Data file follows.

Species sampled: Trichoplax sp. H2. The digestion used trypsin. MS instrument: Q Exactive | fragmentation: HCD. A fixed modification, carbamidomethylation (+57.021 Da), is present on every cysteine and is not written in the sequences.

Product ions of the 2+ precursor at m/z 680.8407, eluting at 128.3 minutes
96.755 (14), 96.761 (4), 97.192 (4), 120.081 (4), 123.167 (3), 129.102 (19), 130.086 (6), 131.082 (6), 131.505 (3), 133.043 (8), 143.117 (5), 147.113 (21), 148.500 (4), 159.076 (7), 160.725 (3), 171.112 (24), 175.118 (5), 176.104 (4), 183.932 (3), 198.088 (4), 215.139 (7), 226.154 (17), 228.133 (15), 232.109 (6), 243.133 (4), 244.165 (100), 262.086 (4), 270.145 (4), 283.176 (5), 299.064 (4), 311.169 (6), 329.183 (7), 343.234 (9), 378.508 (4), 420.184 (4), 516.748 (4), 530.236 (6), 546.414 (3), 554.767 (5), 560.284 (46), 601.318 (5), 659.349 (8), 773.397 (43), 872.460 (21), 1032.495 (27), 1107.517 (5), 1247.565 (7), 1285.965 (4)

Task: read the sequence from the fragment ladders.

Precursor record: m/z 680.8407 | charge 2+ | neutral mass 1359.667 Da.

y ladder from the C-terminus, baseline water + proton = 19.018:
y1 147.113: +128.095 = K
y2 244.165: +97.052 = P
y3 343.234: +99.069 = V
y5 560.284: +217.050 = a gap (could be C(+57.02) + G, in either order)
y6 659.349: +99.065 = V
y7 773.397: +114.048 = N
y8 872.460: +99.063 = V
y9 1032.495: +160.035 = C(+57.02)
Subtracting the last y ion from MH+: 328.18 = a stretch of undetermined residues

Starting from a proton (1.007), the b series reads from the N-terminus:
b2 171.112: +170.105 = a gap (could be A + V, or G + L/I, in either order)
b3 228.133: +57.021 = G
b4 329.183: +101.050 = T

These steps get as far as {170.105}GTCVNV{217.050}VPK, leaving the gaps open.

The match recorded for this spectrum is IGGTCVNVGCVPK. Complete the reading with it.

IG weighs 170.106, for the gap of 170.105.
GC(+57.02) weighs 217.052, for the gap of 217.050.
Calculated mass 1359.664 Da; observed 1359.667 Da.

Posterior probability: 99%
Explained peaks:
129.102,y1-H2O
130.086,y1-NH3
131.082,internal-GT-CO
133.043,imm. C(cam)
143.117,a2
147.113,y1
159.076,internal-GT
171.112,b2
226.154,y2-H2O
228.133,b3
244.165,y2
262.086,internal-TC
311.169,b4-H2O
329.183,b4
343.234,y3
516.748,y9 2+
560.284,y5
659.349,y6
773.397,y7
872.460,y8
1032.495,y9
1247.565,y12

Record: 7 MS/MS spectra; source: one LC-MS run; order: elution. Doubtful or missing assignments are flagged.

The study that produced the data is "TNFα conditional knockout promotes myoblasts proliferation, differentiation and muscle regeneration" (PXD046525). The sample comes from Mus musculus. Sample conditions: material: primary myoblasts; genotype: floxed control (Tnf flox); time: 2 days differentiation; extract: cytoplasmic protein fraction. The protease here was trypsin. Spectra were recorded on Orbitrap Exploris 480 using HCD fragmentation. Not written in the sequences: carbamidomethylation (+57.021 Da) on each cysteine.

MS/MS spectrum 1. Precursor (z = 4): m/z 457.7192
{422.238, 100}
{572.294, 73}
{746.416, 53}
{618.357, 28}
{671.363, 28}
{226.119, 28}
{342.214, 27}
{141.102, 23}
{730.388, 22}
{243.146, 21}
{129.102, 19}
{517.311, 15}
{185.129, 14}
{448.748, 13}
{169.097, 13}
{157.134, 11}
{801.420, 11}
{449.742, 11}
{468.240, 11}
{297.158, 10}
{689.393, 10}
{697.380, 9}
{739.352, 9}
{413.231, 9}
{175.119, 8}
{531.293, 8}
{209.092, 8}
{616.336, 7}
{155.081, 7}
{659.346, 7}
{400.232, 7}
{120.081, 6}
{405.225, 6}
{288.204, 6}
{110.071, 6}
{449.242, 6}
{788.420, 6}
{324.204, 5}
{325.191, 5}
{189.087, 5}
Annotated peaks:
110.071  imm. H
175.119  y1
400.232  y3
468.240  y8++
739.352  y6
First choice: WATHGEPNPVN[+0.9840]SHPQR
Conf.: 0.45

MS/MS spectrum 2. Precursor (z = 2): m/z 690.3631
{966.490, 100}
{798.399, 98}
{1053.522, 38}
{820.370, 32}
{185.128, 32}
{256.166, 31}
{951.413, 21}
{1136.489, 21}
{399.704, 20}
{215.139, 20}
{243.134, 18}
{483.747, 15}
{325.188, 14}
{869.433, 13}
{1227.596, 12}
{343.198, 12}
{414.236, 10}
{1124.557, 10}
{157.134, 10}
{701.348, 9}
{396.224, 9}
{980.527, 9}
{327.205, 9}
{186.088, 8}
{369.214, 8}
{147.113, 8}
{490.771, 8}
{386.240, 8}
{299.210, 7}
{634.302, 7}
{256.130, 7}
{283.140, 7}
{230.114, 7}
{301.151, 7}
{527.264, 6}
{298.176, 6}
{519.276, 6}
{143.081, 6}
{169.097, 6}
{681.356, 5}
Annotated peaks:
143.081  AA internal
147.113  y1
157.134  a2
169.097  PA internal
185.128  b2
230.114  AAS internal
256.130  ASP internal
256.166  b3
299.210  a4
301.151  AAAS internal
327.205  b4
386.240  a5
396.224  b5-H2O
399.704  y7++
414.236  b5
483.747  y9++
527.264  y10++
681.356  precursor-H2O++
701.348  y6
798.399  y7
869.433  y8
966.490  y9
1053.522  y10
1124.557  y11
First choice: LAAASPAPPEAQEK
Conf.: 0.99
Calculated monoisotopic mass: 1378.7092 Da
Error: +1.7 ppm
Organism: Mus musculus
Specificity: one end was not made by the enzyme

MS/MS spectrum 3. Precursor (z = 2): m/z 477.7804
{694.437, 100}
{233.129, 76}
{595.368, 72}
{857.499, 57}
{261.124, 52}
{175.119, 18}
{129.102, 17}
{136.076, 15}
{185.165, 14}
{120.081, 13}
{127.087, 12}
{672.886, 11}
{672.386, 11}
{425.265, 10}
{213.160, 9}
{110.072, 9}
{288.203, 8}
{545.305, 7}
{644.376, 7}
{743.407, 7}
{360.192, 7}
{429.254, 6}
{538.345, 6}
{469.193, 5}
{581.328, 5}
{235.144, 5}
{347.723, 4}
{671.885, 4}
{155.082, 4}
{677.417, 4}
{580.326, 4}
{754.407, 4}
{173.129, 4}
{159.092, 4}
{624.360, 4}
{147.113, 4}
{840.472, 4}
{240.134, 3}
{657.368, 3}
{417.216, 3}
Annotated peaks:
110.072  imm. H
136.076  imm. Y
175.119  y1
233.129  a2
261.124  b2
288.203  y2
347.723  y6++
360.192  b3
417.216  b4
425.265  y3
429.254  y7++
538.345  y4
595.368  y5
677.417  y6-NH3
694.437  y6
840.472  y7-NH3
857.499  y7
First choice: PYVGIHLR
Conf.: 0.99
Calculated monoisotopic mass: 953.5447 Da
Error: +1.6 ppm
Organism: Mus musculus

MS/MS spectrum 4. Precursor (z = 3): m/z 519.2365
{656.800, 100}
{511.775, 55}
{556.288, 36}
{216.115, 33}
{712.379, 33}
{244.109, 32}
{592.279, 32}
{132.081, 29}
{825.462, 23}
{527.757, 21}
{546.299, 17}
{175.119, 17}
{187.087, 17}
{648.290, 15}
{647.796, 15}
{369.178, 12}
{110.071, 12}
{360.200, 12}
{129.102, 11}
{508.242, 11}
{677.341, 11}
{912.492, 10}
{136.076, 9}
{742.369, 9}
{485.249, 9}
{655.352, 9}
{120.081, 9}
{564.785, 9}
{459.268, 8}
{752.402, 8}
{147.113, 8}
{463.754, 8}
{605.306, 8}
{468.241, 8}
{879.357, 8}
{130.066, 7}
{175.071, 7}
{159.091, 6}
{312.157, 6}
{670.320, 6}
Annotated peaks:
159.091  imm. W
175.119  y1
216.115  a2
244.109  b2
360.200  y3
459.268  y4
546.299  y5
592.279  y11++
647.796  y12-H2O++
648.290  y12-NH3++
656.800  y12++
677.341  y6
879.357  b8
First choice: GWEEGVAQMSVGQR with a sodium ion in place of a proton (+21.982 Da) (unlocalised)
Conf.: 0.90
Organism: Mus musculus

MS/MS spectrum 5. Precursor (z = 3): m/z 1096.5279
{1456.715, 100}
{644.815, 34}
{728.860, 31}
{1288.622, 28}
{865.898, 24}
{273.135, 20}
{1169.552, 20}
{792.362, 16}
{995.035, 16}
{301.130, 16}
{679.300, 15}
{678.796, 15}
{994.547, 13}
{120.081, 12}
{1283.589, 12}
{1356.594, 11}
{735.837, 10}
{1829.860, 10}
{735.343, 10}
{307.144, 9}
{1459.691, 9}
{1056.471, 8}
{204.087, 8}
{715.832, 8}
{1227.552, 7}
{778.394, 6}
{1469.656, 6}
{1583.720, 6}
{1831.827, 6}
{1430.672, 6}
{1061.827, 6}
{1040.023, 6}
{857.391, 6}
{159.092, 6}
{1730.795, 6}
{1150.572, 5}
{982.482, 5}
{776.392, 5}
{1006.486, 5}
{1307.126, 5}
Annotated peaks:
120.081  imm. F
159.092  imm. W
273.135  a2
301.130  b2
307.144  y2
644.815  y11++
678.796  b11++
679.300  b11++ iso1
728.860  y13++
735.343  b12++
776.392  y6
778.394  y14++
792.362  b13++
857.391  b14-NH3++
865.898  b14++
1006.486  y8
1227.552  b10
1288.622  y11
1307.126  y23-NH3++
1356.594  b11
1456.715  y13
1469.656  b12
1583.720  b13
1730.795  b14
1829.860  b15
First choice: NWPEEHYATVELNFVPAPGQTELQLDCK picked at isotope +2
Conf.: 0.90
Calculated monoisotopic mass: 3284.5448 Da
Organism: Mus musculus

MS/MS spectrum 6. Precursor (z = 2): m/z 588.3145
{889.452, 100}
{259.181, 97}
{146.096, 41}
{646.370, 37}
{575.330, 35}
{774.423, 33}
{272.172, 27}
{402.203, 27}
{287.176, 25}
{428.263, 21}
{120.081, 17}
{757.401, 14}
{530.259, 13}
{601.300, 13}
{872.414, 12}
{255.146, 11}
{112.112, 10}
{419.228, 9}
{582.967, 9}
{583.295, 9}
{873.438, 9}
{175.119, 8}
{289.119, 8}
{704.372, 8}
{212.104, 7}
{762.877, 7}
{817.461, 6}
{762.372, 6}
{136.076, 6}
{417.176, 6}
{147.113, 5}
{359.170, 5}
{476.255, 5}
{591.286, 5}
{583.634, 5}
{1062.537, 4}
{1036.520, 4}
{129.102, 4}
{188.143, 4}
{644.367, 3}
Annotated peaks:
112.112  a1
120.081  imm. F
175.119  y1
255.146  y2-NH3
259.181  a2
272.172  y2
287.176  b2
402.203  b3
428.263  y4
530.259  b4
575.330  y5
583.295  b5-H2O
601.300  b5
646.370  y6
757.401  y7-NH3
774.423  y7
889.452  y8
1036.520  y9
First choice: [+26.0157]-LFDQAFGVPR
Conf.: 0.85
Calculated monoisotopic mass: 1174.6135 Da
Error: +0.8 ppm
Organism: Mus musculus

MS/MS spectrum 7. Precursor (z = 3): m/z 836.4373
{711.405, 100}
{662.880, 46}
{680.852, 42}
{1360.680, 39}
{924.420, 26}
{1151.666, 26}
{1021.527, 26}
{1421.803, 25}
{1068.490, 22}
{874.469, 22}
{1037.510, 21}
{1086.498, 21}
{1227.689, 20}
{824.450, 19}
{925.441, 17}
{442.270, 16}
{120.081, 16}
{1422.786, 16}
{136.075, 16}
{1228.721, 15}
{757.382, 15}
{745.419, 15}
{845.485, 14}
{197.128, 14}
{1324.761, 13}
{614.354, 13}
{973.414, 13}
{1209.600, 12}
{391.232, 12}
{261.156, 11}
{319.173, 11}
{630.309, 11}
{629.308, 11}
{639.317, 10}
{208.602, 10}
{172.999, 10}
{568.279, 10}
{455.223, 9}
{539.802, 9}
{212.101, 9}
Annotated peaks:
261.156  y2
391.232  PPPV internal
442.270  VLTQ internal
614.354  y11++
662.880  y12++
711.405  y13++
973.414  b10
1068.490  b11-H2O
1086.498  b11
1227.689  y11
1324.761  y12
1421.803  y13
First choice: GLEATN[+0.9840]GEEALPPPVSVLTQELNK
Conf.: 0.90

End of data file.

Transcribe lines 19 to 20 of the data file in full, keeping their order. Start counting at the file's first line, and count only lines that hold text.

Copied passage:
b4 329.183: +101.050 = T

These steps get as far as {170.105}GTCVNV{217.050}VPK, leaving the gaps open.